Dec 172008
 

I think that this question is probably the second most asked question of a real estate agent in Costa Rica. Second after: “what’s going on in real estate in Costa Rica”? Actually, the two run hand in hand.  In my recent post where I stuck my neck out and made some specific predictions regarding the coming season, I basically said that I felt that there was compelling reason for 1) relocators and 2) land bankers, to buy land in Costa Rica in the present financial climate, and specifically, the southern zone.

I’ll profile my two most recent showings below.

Profile #1:
I’ll call them the Boydsons, were the ones that inspired the post: “Do You Have to be Rich to Buy Land in Costa Rica?”.  We spent a couple days together here, and I think that they represent a large percentage of buyers that we’ll be seeing here this season.

Mr. Boydson had mentioned that he had a little money, $50,000 to $75,000 to put down on a property, and that he would like to have an existing house. His budget was around $150,000.  So seller financing would be required.  An ocean view wasn’t required, but privacy and acreage were. Mr. Boydson is an avid gardener.

The Boydsons and I met in the office and spent our first couple hours discussing their objectives and arranged to go out the next day and put our feet on some available Costa Rican soil.

In our conversation, I mentioned that a lot of folks come to Costa Rica looking for a finished house so that they can avoid the hassle of building, but after looking around some they more often than not, end up buying a piece of land and building.  This has been due to the fact that we are early in the real estate cycle and the bulk of our inventory is still raw land.  The available houses enjoy somewhat of an inflated value due to their scarcity, and the fact that many folks don’t want to build.  After looking at land and houses, the calculations generally make it clear that the best financial decision is to build.

In today’s world, you would want to calculate the cost of building at around $100 per foot.  This number will vary depending on who you talk with, but that’s my number.  The cost of building materials is presently going down.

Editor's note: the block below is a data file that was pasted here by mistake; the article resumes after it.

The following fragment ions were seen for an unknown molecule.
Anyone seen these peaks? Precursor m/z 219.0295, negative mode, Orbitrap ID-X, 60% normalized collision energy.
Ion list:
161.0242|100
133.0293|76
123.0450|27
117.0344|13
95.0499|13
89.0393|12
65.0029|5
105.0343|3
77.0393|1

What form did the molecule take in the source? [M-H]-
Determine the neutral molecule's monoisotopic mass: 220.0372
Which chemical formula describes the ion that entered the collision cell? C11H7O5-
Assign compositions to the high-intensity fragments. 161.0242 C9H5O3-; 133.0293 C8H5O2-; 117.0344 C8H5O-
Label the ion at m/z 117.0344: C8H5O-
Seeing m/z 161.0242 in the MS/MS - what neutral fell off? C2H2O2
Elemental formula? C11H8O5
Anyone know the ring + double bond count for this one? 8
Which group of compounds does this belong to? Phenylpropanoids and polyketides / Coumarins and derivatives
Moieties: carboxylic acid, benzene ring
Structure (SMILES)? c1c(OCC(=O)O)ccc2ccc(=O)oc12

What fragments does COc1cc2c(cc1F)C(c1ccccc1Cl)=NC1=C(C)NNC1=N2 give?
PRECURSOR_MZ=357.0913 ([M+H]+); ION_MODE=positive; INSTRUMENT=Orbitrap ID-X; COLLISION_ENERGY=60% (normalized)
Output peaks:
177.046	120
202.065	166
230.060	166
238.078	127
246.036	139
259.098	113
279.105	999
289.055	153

So when we got together the next day, the Boydsons had had the opportunity to talk about our consultation of the day prior, and they had definitely decided to only look at available houses, but that their budget had increased to $250,000.  Whew!  Good thing.  That helped quite a bit.

Ojochal Ocean View We may have hit pay dirt with an existing guest house on 4+ acres of land in Ojochal. Asking price $265,000, seller financing of 20% down and the rest carried over a 3 year term at 6%.  The property is perfect with room to garden, the main building site yet to be built on, and a beautiful ocean view.

The outcome of this deal remains to be seen.  The profile of the Boydsons is interesting.  Both work in corporate type jobs, and are READY to get out.  I’d say that they are in their mid-40s. They are familiar with Costa Rica, having visited it over the last 15 years. They are not looking for investment value since they intend to end up living here, but not for a couple years yet.  In the meantime, they would like it if the property is rentable, thus helping offset the land payments.

Profile #2
The “Smithenbergs” approached me in the middle of the weekly Uvita softball game.  When I came in off the field, my secretary Lindsay called me over.  They had shown up at the office and Lindsay had brought them over to meet me.  So, there I was shirtless and sweaty, doing business Costa Rica style.

The Smithenbergs currently have a gorgeous home in the States.  A large parcel on a lake.  They are looking to sell out and get out.  Costa Rica is where they intend to make their new home.  I’d guess the Smithenbergs to be in their 50s. They are successful, and financially comfortable, but were hurt to the tune of mulitple $100ks in the market downturn.  They pulled some of their resources out of the market and have converted it from dollars to another medium.  They are quite sure that the US economy is essentially a thing of the past.  They are not looking for an investment, rather, a place to live.